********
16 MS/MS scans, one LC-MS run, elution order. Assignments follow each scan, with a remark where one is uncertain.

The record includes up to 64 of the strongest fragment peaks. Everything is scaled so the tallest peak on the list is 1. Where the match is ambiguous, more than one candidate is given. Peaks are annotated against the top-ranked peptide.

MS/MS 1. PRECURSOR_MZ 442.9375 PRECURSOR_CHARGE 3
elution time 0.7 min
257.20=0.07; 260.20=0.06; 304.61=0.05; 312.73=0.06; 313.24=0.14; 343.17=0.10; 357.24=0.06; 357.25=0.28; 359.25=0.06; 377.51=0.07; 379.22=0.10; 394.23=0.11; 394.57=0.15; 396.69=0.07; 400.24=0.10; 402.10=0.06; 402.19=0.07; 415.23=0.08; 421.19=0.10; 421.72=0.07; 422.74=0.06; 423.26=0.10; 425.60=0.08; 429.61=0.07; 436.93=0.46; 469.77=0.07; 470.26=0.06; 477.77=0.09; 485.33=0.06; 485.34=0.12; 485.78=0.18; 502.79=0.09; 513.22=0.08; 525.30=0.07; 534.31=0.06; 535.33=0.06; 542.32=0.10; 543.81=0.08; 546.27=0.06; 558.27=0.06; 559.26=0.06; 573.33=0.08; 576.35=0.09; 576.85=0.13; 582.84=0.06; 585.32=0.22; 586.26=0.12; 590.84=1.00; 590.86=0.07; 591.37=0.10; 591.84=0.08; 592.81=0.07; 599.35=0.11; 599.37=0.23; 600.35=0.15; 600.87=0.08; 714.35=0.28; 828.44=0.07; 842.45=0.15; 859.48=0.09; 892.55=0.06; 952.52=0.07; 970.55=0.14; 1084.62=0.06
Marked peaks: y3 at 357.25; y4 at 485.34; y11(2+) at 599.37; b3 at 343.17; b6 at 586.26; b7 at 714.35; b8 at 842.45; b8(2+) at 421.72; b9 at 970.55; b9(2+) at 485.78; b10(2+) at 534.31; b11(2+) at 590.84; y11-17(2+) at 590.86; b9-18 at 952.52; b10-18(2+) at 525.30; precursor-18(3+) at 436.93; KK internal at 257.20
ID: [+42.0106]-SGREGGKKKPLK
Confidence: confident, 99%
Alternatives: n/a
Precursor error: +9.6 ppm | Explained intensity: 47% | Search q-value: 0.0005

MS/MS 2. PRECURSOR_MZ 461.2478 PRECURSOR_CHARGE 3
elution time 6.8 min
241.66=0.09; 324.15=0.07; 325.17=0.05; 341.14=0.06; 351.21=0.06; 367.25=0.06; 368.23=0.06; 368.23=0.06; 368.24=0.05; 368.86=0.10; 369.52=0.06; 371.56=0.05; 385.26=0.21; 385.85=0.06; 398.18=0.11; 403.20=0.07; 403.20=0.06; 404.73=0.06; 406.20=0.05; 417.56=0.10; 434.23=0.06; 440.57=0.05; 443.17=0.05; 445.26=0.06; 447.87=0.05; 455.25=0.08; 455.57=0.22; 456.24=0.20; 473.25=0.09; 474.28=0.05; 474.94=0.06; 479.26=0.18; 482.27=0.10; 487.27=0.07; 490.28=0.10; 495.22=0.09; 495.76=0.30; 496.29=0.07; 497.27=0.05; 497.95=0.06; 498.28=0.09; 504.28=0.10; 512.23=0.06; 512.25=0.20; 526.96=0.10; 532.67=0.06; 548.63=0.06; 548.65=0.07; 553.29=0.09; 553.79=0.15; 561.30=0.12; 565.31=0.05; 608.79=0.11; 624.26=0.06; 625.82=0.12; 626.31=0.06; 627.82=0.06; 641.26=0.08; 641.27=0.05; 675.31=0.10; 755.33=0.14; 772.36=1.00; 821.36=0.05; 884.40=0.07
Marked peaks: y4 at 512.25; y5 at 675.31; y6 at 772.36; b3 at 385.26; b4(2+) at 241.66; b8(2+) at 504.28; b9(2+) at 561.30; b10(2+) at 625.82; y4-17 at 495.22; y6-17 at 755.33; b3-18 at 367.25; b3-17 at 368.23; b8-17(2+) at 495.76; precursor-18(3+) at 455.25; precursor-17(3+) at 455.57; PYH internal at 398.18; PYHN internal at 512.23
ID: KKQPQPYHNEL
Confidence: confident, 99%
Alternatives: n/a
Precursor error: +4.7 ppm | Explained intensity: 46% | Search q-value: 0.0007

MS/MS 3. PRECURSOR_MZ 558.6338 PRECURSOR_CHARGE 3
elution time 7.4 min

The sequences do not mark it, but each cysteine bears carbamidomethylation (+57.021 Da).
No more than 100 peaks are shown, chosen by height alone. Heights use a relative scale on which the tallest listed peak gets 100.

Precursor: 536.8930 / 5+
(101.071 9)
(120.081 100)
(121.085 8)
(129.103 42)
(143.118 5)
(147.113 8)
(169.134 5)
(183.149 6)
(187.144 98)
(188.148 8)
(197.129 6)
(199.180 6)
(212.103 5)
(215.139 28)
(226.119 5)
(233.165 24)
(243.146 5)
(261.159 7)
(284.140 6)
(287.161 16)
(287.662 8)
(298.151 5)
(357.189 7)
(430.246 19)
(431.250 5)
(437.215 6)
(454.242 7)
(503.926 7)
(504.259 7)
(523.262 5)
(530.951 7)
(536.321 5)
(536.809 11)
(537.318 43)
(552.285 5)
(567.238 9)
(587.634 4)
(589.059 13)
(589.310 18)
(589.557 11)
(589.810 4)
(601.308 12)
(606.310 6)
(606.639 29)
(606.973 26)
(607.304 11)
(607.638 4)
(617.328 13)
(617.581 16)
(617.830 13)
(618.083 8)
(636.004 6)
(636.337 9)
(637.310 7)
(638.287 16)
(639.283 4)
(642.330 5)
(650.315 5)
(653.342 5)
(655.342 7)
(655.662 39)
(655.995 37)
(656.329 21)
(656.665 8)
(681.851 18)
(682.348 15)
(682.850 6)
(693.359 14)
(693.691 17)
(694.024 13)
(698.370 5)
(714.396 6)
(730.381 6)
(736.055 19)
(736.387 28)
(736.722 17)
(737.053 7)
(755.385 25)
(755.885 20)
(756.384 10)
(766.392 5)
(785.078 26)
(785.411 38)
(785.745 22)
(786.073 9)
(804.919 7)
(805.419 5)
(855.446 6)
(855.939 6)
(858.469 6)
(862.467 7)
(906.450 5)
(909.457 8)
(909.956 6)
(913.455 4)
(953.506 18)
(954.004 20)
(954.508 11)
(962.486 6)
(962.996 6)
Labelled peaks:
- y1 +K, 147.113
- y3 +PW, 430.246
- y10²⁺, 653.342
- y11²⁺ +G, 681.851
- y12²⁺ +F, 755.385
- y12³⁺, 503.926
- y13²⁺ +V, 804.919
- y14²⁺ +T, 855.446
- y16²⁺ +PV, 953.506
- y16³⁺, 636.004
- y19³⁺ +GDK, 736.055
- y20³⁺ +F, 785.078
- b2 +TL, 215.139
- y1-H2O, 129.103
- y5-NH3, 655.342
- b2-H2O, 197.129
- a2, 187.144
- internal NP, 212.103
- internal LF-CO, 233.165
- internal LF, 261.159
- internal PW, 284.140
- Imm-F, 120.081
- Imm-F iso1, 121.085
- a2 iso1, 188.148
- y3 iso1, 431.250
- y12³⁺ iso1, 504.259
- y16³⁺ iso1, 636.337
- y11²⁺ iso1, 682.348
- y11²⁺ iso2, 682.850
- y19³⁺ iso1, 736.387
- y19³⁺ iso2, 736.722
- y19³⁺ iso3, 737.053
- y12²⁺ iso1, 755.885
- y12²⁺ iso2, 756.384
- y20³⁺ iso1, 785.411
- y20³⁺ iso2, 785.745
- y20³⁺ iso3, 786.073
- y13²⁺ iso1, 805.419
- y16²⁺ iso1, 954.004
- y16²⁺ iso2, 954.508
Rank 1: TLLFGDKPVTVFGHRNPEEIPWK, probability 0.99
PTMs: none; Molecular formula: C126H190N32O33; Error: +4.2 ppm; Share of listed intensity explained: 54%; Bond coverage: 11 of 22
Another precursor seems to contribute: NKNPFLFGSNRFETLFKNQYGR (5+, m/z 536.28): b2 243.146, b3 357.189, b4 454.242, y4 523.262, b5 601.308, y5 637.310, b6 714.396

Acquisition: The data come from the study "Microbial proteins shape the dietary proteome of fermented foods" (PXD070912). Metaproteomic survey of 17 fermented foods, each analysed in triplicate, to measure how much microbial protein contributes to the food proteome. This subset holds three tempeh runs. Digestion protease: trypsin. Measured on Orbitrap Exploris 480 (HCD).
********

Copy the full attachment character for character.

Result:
16 MS/MS scans, one LC-MS run, elution order. Assignments follow each scan, with a remark where one is uncertain.

The record includes up to 64 of the strongest fragment peaks. Everything is scaled so the tallest peak on the list is 1. Where the match is ambiguous, more than one candidate is given. Peaks are annotated against the top-ranked peptide.

MS/MS 1. PRECURSOR_MZ 442.9375 PRECURSOR_CHARGE 3
elution time 0.7 min
257.20=0.07; 260.20=0.06; 304.61=0.05; 312.73=0.06; 313.24=0.14; 343.17=0.10; 357.24=0.06; 357.25=0.28; 359.25=0.06; 377.51=0.07; 379.22=0.10; 394.23=0.11; 394.57=0.15; 396.69=0.07; 400.24=0.10; 402.10=0.06; 402.19=0.07; 415.23=0.08; 421.19=0.10; 421.72=0.07; 422.74=0.06; 423.26=0.10; 425.60=0.08; 429.61=0.07; 436.93=0.46; 469.77=0.07; 470.26=0.06; 477.77=0.09; 485.33=0.06; 485.34=0.12; 485.78=0.18; 502.79=0.09; 513.22=0.08; 525.30=0.07; 534.31=0.06; 535.33=0.06; 542.32=0.10; 543.81=0.08; 546.27=0.06; 558.27=0.06; 559.26=0.06; 573.33=0.08; 576.35=0.09; 576.85=0.13; 582.84=0.06; 585.32=0.22; 586.26=0.12; 590.84=1.00; 590.86=0.07; 591.37=0.10; 591.84=0.08; 592.81=0.07; 599.35=0.11; 599.37=0.23; 600.35=0.15; 600.87=0.08; 714.35=0.28; 828.44=0.07; 842.45=0.15; 859.48=0.09; 892.55=0.06; 952.52=0.07; 970.55=0.14; 1084.62=0.06
Marked peaks: y3 at 357.25; y4 at 485.34; y11(2+) at 599.37; b3 at 343.17; b6 at 586.26; b7 at 714.35; b8 at 842.45; b8(2+) at 421.72; b9 at 970.55; b9(2+) at 485.78; b10(2+) at 534.31; b11(2+) at 590.84; y11-17(2+) at 590.86; b9-18 at 952.52; b10-18(2+) at 525.30; precursor-18(3+) at 436.93; KK internal at 257.20
ID: [+42.0106]-SGREGGKKKPLK
Confidence: confident, 99%
Alternatives: n/a
Precursor error: +9.6 ppm | Explained intensity: 47% | Search q-value: 0.0005

MS/MS 2. PRECURSOR_MZ 461.2478 PRECURSOR_CHARGE 3
elution time 6.8 min
241.66=0.09; 324.15=0.07; 325.17=0.05; 341.14=0.06; 351.21=0.06; 367.25=0.06; 368.23=0.06; 368.23=0.06; 368.24=0.05; 368.86=0.10; 369.52=0.06; 371.56=0.05; 385.26=0.21; 385.85=0.06; 398.18=0.11; 403.20=0.07; 403.20=0.06; 404.73=0.06; 406.20=0.05; 417.56=0.10; 434.23=0.06; 440.57=0.05; 443.17=0.05; 445.26=0.06; 447.87=0.05; 455.25=0.08; 455.57=0.22; 456.24=0.20; 473.25=0.09; 474.28=0.05; 474.94=0.06; 479.26=0.18; 482.27=0.10; 487.27=0.07; 490.28=0.10; 495.22=0.09; 495.76=0.30; 496.29=0.07; 497.27=0.05; 497.95=0.06; 498.28=0.09; 504.28=0.10; 512.23=0.06; 512.25=0.20; 526.96=0.10; 532.67=0.06; 548.63=0.06; 548.65=0.07; 553.29=0.09; 553.79=0.15; 561.30=0.12; 565.31=0.05; 608.79=0.11; 624.26=0.06; 625.82=0.12; 626.31=0.06; 627.82=0.06; 641.26=0.08; 641.27=0.05; 675.31=0.10; 755.33=0.14; 772.36=1.00; 821.36=0.05; 884.40=0.07
Marked peaks: y4 at 512.25; y5 at 675.31; y6 at 772.36; b3 at 385.26; b4(2+) at 241.66; b8(2+) at 504.28; b9(2+) at 561.30; b10(2+) at 625.82; y4-17 at 495.22; y6-17 at 755.33; b3-18 at 367.25; b3-17 at 368.23; b8-17(2+) at 495.76; precursor-18(3+) at 455.25; precursor-17(3+) at 455.57; PYH internal at 398.18; PYHN internal at 512.23
ID: KKQPQPYHNEL
Confidence: confident, 99%
Alternatives: n/a
Precursor error: +4.7 ppm | Explained intensity: 46% | Search q-value: 0.0007

MS/MS 3. PRECURSOR_MZ 558.6338 PRECURSOR_CHARGE 3
elution time 7.4 min

The sequences do not mark it, but each cysteine bears carbamidomethylation (+57.021 Da).
No more than 100 peaks are shown, chosen by height alone. Heights use a relative scale on which the tallest listed peak gets 100.

Precursor: 536.8930 / 5+
(101.071 9)
(120.081 100)
(121.085 8)
(129.103 42)
(143.118 5)
(147.113 8)
(169.134 5)
(183.149 6)
(187.144 98)
(188.148 8)
(197.129 6)
(199.180 6)
(212.103 5)
(215.139 28)
(226.119 5)
(233.165 24)
(243.146 5)
(261.159 7)
(284.140 6)
(287.161 16)
(287.662 8)
(298.151 5)
(357.189 7)
(430.246 19)
(431.250 5)
(437.215 6)
(454.242 7)
(503.926 7)
(504.259 7)
(523.262 5)
(530.951 7)
(536.321 5)
(536.809 11)
(537.318 43)
(552.285 5)
(567.238 9)
(587.634 4)
(589.059 13)
(589.310 18)
(589.557 11)
(589.810 4)
(601.308 12)
(606.310 6)
(606.639 29)
(606.973 26)
(607.304 11)
(607.638 4)
(617.328 13)
(617.581 16)
(617.830 13)
(618.083 8)
(636.004 6)
(636.337 9)
(637.310 7)
(638.287 16)
(639.283 4)
(642.330 5)
(650.315 5)
(653.342 5)
(655.342 7)
(655.662 39)
(655.995 37)
(656.329 21)
(656.665 8)
(681.851 18)
(682.348 15)
(682.850 6)
(693.359 14)
(693.691 17)
(694.024 13)
(698.370 5)
(714.396 6)
(730.381 6)
(736.055 19)
(736.387 28)
(736.722 17)
(737.053 7)
(755.385 25)
(755.885 20)
(756.384 10)
(766.392 5)
(785.078 26)
(785.411 38)
(785.745 22)
(786.073 9)
(804.919 7)
(805.419 5)
(855.446 6)
(855.939 6)
(858.469 6)
(862.467 7)
(906.450 5)
(909.457 8)
(909.956 6)
(913.455 4)
(953.506 18)
(954.004 20)
(954.508 11)
(962.486 6)
(962.996 6)
Labelled peaks:
- y1 +K, 147.113
- y3 +PW, 430.246
- y10²⁺, 653.342
- y11²⁺ +G, 681.851
- y12²⁺ +F, 755.385
- y12³⁺, 503.926
- y13²⁺ +V, 804.919
- y14²⁺ +T, 855.446
- y16²⁺ +PV, 953.506
- y16³⁺, 636.004
- y19³⁺ +GDK, 736.055
- y20³⁺ +F, 785.078
- b2 +TL, 215.139
- y1-H2O, 129.103
- y5-NH3, 655.342
- b2-H2O, 197.129
- a2, 187.144
- internal NP, 212.103
- internal LF-CO, 233.165
- internal LF, 261.159
- internal PW, 284.140
- Imm-F, 120.081
- Imm-F iso1, 121.085
- a2 iso1, 188.148
- y3 iso1, 431.250
- y12³⁺ iso1, 504.259
- y16³⁺ iso1, 636.337
- y11²⁺ iso1, 682.348
- y11²⁺ iso2, 682.850
- y19³⁺ iso1, 736.387
- y19³⁺ iso2, 736.722
- y19³⁺ iso3, 737.053
- y12²⁺ iso1, 755.885
- y12²⁺ iso2, 756.384
- y20³⁺ iso1, 785.411
- y20³⁺ iso2, 785.745
- y20³⁺ iso3, 786.073
- y13²⁺ iso1, 805.419
- y16²⁺ iso1, 954.004
- y16²⁺ iso2, 954.508
Rank 1: TLLFGDKPVTVFGHRNPEEIPWK, probability 0.99
PTMs: none; Molecular formula: C126H190N32O33; Error: +4.2 ppm; Share of listed intensity explained: 54%; Bond coverage: 11 of 22
Another precursor seems to contribute: NKNPFLFGSNRFETLFKNQYGR (5+, m/z 536.28): b2 243.146, b3 357.189, b4 454.242, y4 523.262, b5 601.308, y5 637.310, b6 714.396

Acquisition: The data come from the study "Microbial proteins shape the dietary proteome of fermented foods" (PXD070912). Metaproteomic survey of 17 fermented foods, each analysed in triplicate, to measure how much microbial protein contributes to the food proteome. This subset holds three tempeh runs. Digestion protease: trypsin. Measured on Orbitrap Exploris 480 (HCD).